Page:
I can’t even remember the first instance I heard the name “Kool Herc,” but I am fairly certain it was during the mid to late 1980s. Ronald Reagan was president, Jesse Jackson was, well, different, a new jack filmmaker named Spike Lee was stirring the pot called Hollywood, and I was a young and avid “hip-hop head.”
Ever since I digested the boom-bap strands of hip-hop in the late 1970s in my native Jersey City, New Jersey (my hometown’s local hip-hop heroes was a crew called Sweet, Slick, and Sly) I was hooked. The Sugar Hill Gang’s landmark song “Rapper’s Delight,” which I would later learn plagiarized lyrics from Grandmaster Caz of the legendary Cold Crush Brothers, was the shot heard ‘round the world. Kurtis Blow was hip-hop’s first solo superstar. Afrika Bambaataa was the spiritual and musical emissary from funk and soul to hip-hop. Grandmaster Flash and The Furious Five spoke so poignantly to my then-ghetto existence that I cried, hard, the first time I heard “The Message.” And Run-DMC was for us b-boys and b-girls what The Beatles had been for screaming White teens two decades earlier.
Fitted Lee Jeans with stitched creases, suede Pumas, Le Tigre shirts, Kangols, name belts, baseball caps with sketched designs in the front folded on top with paper stuffed inside thus the caps floated on our heads like royal crowns, magic markers in our front or back pockets so we could tag our names here there everywhere (my tag was my nickname, “kepo1”), and so many of us popping locking breaking moonwalking doing the Pee Wee Herman the trot the wop the smurf the running man. We had no idea we were in the middle of a cultural revolution, but that is exactly what it was. And I am sure most of us did not know it was Kool Herc who kick-started the whole thing.
Right after my high school years I left Jersey City and went to college at Rutgers University where I would stumble upon the anti-apartheid movement, Black and Latino history in ways I had never contemplated previously, an upper class student named Lisa Williamson who would later change her name to Sister Souljah, and a spirit of activism that has been with me ever since. Indeed, we did not call it “hip-hop activism” back then, but that is precisely what folks like myself, Souljah, Ras Baraka, April Silver, and many other Black and Latino babies of the Civil Rights Movement were doing, to a hip-hop beat. Organizing in welfare hotels in mid-town Manhattan; building a summer camp for poor youth in North Carolina; re-registering voters in the Deep South; marching against police brutality here there everywhere; and staging state of the youth rallies and concerts in Harlem and Brooklyn.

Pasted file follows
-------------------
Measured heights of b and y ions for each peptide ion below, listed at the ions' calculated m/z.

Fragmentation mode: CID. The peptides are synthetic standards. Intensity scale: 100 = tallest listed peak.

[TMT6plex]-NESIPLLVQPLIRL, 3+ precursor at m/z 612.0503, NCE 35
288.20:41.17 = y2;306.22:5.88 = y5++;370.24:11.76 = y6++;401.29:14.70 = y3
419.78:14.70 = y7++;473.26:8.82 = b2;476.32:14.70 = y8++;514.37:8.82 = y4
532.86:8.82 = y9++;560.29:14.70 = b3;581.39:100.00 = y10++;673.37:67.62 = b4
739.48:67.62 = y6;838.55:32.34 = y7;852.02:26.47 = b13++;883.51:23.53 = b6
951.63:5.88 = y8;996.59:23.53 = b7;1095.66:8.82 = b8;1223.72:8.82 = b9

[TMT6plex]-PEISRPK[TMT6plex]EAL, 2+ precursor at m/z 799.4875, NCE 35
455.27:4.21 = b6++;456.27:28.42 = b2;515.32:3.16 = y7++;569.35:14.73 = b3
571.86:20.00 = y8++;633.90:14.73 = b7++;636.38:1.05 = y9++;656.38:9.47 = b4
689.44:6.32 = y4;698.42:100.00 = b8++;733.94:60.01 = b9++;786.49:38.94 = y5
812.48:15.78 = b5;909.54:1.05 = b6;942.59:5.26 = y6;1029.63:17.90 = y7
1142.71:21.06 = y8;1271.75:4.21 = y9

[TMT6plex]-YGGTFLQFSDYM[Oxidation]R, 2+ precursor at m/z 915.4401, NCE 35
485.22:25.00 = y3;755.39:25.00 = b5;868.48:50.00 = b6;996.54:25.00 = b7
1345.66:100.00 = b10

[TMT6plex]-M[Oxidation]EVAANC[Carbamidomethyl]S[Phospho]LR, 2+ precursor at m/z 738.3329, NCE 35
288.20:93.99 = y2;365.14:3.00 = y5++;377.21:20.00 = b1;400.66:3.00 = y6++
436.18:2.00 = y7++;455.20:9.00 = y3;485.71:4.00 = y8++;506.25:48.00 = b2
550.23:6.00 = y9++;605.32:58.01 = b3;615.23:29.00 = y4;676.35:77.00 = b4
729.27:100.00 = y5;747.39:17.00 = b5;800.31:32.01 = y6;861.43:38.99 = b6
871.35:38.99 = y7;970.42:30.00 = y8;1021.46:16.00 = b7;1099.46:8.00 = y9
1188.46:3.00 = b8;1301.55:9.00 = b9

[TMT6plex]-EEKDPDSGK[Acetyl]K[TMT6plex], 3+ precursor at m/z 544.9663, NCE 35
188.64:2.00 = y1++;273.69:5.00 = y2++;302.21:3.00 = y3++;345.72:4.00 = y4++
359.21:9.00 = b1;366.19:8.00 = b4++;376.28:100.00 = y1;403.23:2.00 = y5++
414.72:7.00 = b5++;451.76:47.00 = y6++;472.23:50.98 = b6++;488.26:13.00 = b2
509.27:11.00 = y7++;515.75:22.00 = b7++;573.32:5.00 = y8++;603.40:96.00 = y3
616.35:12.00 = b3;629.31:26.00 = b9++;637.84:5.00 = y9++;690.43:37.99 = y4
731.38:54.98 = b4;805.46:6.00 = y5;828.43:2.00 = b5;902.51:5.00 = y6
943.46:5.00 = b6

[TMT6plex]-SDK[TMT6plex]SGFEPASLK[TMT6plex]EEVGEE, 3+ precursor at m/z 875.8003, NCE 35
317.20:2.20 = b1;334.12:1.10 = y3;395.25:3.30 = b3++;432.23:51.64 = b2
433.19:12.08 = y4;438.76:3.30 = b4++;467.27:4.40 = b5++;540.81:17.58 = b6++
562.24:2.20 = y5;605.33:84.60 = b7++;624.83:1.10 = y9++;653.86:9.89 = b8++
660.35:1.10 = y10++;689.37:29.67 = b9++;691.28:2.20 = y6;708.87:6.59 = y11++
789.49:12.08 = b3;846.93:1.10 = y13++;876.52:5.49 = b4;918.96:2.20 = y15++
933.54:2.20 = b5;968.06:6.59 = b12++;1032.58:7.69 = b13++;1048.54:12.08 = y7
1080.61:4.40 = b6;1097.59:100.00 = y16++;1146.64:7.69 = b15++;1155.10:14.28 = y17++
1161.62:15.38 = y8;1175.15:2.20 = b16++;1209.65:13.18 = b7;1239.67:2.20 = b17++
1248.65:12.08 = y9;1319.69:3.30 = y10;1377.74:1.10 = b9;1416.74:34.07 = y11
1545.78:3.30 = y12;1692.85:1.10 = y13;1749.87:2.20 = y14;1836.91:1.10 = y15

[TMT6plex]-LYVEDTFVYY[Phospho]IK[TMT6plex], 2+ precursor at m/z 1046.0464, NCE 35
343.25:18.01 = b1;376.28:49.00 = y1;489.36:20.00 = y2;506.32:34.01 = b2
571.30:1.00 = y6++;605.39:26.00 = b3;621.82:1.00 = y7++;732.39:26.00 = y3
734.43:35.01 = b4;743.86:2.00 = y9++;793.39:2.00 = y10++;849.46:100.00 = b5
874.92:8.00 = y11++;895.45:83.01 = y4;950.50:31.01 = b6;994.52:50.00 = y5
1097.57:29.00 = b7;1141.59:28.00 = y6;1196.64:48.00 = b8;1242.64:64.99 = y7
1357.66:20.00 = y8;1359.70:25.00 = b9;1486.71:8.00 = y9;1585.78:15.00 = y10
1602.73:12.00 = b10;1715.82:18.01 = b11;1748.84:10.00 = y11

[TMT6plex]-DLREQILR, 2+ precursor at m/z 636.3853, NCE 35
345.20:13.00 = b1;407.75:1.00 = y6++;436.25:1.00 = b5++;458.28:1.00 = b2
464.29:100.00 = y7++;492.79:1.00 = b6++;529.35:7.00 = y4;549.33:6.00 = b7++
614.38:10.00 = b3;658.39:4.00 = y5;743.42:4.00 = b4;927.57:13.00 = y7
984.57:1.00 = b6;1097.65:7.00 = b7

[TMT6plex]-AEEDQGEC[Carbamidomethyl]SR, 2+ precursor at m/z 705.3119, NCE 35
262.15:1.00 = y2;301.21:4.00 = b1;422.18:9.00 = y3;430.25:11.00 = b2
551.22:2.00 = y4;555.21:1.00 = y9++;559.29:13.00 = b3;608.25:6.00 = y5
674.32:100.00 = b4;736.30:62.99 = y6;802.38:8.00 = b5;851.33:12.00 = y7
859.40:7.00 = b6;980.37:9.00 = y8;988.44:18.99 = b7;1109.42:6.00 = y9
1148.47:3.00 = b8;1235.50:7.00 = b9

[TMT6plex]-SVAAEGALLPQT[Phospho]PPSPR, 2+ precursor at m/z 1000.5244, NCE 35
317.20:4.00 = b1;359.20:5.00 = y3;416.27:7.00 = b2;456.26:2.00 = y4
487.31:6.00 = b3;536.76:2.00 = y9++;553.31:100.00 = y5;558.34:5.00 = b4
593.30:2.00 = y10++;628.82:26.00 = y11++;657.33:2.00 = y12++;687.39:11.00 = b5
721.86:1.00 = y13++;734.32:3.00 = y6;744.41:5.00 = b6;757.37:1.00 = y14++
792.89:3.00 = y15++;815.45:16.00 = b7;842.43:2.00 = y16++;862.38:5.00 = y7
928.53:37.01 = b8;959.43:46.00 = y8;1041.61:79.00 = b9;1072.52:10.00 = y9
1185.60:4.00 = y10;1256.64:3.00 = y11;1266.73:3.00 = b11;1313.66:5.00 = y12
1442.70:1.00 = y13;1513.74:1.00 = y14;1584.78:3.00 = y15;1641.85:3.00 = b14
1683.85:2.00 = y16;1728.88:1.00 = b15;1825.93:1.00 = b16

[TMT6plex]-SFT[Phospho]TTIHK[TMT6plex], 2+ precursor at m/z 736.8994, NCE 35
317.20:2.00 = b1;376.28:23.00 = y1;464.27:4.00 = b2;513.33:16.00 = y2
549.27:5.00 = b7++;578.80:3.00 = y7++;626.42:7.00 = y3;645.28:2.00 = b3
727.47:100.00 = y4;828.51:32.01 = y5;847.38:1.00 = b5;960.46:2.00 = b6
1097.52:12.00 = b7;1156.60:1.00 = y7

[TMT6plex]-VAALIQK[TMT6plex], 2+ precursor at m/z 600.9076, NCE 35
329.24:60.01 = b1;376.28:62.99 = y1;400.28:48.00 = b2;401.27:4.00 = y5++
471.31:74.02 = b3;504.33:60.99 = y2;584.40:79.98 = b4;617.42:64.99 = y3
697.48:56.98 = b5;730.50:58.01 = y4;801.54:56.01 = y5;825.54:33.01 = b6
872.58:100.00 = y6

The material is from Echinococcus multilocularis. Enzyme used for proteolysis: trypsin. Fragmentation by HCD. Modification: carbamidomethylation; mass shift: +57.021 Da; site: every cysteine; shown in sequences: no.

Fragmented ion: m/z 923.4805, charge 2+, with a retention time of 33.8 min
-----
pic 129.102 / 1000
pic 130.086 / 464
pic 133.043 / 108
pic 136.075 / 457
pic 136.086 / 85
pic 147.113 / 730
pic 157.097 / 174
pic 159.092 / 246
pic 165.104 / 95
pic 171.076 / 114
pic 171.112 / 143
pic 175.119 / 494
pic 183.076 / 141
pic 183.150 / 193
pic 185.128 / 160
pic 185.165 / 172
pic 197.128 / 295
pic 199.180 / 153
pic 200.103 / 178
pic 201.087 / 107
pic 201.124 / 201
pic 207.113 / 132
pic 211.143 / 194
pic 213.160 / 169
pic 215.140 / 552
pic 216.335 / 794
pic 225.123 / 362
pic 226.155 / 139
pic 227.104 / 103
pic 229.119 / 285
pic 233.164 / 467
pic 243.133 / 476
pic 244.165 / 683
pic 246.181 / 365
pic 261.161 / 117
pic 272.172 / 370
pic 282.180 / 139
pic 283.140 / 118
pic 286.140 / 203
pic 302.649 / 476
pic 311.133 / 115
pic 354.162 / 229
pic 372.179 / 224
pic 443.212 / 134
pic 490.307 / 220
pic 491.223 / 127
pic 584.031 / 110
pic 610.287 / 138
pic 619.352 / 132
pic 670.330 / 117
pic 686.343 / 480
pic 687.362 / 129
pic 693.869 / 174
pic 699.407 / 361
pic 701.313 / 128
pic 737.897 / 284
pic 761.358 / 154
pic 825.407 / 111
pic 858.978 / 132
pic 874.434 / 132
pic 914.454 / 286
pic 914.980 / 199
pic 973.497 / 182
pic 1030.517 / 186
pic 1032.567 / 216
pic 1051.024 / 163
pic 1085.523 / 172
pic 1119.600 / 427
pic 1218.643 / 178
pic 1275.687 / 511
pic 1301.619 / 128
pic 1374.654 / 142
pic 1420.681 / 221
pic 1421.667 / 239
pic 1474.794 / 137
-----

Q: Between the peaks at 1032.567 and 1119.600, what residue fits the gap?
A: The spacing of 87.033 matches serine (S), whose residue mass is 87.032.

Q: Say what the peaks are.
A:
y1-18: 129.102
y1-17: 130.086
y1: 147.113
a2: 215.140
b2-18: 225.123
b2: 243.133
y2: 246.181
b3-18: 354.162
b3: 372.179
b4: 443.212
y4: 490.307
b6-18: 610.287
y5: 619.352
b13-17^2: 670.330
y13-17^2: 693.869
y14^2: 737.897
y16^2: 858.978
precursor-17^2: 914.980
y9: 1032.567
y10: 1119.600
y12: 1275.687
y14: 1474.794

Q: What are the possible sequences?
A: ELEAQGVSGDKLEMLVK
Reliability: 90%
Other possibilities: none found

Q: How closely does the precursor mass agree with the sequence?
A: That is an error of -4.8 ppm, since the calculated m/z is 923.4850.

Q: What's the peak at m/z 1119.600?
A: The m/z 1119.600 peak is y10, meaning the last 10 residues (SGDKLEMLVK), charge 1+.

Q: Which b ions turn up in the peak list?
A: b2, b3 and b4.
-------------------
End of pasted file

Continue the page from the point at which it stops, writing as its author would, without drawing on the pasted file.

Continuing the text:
It was somewhere between my trips to clubs with names like The Rooftop, Union Square, and Funhouse, and that work as a youth and student organizer, that his name first pushed its way into my consciousness.
To read the complete post about DJ Kool Herc and hip-hop, visit http://www.kevinpowell.net/blog/
Kevin Powell is a public speaker, activist, and author or editor of 10 books, including Open Letters to America (Soft Skull). Kevin was a 2010 Democratic candidate for the United States Congress in New York City. He lives in Brooklyn, New York, and can be contacted at firstname.lastname@example.org.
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